Study Projects an Expected $10.12 Billion Global Value in GIS by 2023
The market surrounding geospatial information sciences and systems is projected to reach exponentially greater global financial relevance towards the new decade.
This “GIS” market – as of 2016 – was valued at an approximate $5.33 billion by a Markets and Markets report: “Geographic Information System (GIS) Market by Component (Hardware (GIS Collector, Total Station, LIDAR, GNSS Antenna) & Software), Function (Mapping, Surveying, Telematics and Navigation, Location-Based Service), End User – Global Forecast to 2023”.
The geospatial field is expected to reach a worth of about $10.12 billion by 2023, with a general expected increase of 9.6% between the years 2017 and 2023. However, this research report wasn’t created solely for a generalized view at geospatial technologic and scientific prominence. Rather, Market and Markets delved into the relevance of separate facets in the field. The report surmised that the functionality of mapping was valued at the largest market value in 2016.
This prominence is attributed to the increasing usage of maps for planning work, more specifically in agricultural and urban construction. Maps have also been reaching a steady usage in security, transport, and environmental development projects. The study also attributed much of this new mapping implementation to have been brought about by the rapid construction rates of both India and China.
However, maps aren’t the only facet of GIS that are becoming more popular. The sub field of GIS Collecting – or gathering data by drone or by hand, is expected to become more prominent in the general outlook for geospatial sciences.
This hardware market of geospatial sciences is expected to be one of the primary contributors to the steady increase of the overall profitability of geospatial products, with the usage of a multitude of data gathering methods attributing to higher costs as spatial imaging technology advances over time. GIS Collecting is reaching a mobile audience unique in comparison to other subsets of geospatial sciences, through applications like ArcGIS’ Collector Application. Further improvements on LiDAR technology – particularly in the use of transportation and self driving cars – are expected to also contribute a major amount of financial bolstering to the field of gesopatial collecting as well.
Construction, however, is determined to be the main contributor to the overall profitability of GIS, with the utilization of a greater variety of tech. Tying into the previous prominence of both India and China as the primary contributors to the profitability of geospatial fields, the APAC (Asia-Pacific) region is still projected to remain one of the largest markets for mapping technology.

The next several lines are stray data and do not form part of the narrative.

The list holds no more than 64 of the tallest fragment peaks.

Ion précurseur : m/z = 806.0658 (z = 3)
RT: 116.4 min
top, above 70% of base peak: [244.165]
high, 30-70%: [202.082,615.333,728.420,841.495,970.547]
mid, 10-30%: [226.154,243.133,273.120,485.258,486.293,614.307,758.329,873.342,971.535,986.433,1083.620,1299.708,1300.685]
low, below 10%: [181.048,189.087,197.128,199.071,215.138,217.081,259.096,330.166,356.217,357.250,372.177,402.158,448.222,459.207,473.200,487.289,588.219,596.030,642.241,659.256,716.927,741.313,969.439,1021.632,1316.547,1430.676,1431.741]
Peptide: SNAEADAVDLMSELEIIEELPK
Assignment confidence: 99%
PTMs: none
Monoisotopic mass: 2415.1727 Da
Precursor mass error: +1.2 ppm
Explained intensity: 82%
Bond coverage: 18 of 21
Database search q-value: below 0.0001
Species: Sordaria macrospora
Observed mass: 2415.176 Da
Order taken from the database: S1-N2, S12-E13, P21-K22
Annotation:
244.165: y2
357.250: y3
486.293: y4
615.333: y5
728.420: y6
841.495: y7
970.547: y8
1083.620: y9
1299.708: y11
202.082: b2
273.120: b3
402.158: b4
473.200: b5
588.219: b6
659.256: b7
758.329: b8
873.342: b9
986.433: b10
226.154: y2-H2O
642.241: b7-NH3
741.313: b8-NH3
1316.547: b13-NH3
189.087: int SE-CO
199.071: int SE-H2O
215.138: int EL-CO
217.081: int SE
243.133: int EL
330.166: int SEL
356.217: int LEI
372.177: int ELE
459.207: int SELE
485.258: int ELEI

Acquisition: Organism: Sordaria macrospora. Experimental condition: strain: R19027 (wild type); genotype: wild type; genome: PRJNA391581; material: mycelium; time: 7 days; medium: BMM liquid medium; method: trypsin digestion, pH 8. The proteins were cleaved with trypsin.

Most of this construction boom is expected to be tied to providing housing for continuing population growth; planning for rural communities – such as those at risk for forest fires – is also a prevalent field. GIS planning in construction can be viewed in the planning for renewable and non-renewable energy sources. Fields of energy innovation are expected to expand in relevance in their own right in the upcoming years, as well.
Stuck in Florida? Check Google Maps for real-time road closure updates
As Florida braces for Hurricane Irma’s impact over this weekend, Governor Rick Scott is urging citizens to leverage technology to stay safe and updated about the situation on the ground. The state’s disaster preparation officials are working with Google’s crisis response team to reflect road closures in Google Maps in real-time.
Gov. Scott said in a press conference, “We have traffic cameras on every major roadway in the state and are clearing traffic issues in real-time, so we can keep people moving.” So, if the state is forced to close any roads in the aftermath of the storm, a quick Google Search will allow people to find out the state of the road network around them.
Though Google’s crowdsourcing app Waze also reflects real-time traffic alerts submitted by users, incorporating road closure information directly into Google Maps will save the precious time of people looking to evacuate and help them navigate around closed roads quickly.
Google also released a statement about its efforts, saying, “Our thoughts are with those affected by Hurricane Irma. To provide access to accurate and useful transportation information, we use algorithmic and manual methods to account for everyday and emergency road closures. We’re working directly with Florida officials to help provide up-to-date information to those affected by the storm. These road closures will also appear on our Irma Crisis Map, embedded as part of our SOS Alert on Search.”
Technology-driven disaster response
Apart from Google Maps, the state also officially recommended using the Gas Buddy app to find out which filling stations had fuel available, and which were not operational. Gas Buddy has updated its app to reflect easy-to-read ‘no gas’ and ‘no power’ symbols. Gov. Scott also noted that travel site Expedia will be updating hotel occupancy rates in real-time. And we have already seen during Hurricane Harvey how Snapchat’s location-sharing tool Snap Map became the go-to resource for people trying to check on their family, friends, and family.
It’s in times like these that you truly understand how spatial technologies help people to come together in a focused manner and give them the information they need much more quickly.